The Periodic LawHistory of the Periodic Table Chapter 5.1
Objectives Explain the roles of Mendeleev and Moseley in the development of the periodic table. Describe the modern periodic table. Explain how the periodic law can be used to predict the physical and chemical properties of elements Describe how the elements belonging to a group of the periodic table are interrelated in terms of atomic number.
Early History By 1860 – more than 60 elements had been discovered. September of 1860 – First international Congress of Chemists met Cannizzaro – convincing method for measuring relative atomic mass Became a standard for showing relationship between atomic mass and properties of elements Stanislao Cannizzaro
Mendeleev and Periodicity Russian Chemist – Dmitri Mendeleev First usable periodic table Arranged according to : 1. Properties 2. Atomic mass Interesting facts: 1. Some Atomic masses were out of place 2. Empty spaces for elements not yet discovered. Later they were and fit right in.
Moseley and Periodic Law 1911 – Henry Moseley Working with spectra of 38 metals – elements fit into better patterns when organized according to nuclear charge. Led to : Modern definition of atomic number Periodic table organized according to atomic number instead of atomic mass Periodic Law : The physical and chemical properties of the elements are periodic functions of their atomic numbers.
The Modern Periodic table Define: arrangement of the elements in order of their atomic number so that elements with similar properties fall in the same column, or group.
The Noble Gases Most significant addition to periodic table 1894 – John William Strutt and Sir William Ramsey Discovered Argon
Periodicity Similar periodic pattern repeated with atomic number Difference in atomic number of similar properties 8, 8, 18, 18, 32 Difference in atomic number Atomic Number 2 8 10 8 18 18 36 18 54 32 86 3 8 11 8 19 18 37 18 55 32 87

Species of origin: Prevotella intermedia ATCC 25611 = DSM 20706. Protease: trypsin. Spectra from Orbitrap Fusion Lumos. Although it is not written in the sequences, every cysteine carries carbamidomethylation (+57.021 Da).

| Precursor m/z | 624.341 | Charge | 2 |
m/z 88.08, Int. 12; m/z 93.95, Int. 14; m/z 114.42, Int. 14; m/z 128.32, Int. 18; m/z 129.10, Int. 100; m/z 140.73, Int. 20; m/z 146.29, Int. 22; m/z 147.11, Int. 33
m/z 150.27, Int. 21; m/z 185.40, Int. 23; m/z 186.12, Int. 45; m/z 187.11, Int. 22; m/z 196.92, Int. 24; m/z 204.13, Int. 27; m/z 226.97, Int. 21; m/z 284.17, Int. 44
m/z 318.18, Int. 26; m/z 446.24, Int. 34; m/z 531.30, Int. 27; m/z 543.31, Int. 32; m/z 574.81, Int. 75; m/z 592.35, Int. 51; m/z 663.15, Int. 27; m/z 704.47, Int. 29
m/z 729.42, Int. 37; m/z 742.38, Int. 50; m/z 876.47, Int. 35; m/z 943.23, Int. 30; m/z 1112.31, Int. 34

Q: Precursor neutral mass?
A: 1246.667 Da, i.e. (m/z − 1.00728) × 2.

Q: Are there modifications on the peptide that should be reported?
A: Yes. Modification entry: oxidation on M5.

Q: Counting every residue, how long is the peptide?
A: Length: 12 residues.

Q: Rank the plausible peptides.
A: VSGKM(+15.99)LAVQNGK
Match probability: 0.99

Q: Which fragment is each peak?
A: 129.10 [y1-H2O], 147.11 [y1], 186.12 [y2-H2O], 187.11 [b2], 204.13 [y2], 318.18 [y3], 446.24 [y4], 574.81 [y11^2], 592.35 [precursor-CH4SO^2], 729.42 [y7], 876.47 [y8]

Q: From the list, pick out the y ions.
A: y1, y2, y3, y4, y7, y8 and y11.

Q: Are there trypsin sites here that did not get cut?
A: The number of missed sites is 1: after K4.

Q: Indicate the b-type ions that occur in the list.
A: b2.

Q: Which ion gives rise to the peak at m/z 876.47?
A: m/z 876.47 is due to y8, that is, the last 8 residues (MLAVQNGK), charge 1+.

Periodic Table songby Tom Lehrer There’s antimony, arsenic, aluminum, selenium, And hydrogen and oxygen and nitrogen and rheniumAnd nickel, neodymium, neptunium, germanium, And iron, americium, ruthenium, uranium, Europium, zirconium, lutetium, vanadium And lanthanum and osmium and astatine and radium And gold, protactinium and indium and gallium And iodine and thorium and thulium and thallium. There’s yttrium, ytterbium, actinium, rubidium And boron, gadolinium, niobium, iridium And strontium and silicon and silver and samarium, And bismuth, bromine, lithium, beryllium and barium. There’s holmium and helium and hafnium and erbium And phosphorous and francium and fluorine and terbium And manganese and mercury, molybdinum, magnesium, Dysprosium and scandium and cerium and cesium And lead, praseodymium, platinum, plutonium, Palladium, promethium, potassium, polonium, Tantalum, technetium, titanium, tellurium, And cadmium and calcium and chromium and curium. There’s sulfur, californium and fermium, berkelium And also mendelevium, einsteinium and nobelium And argon, krypton, neon, radon, xenon, zinc and rhodium And chlorine, cobalt, carbon, copper, Tungsten, tin and sodium. These are the only ones of which the news has come to Harvard, And there may be many others but they haven’t been discovered.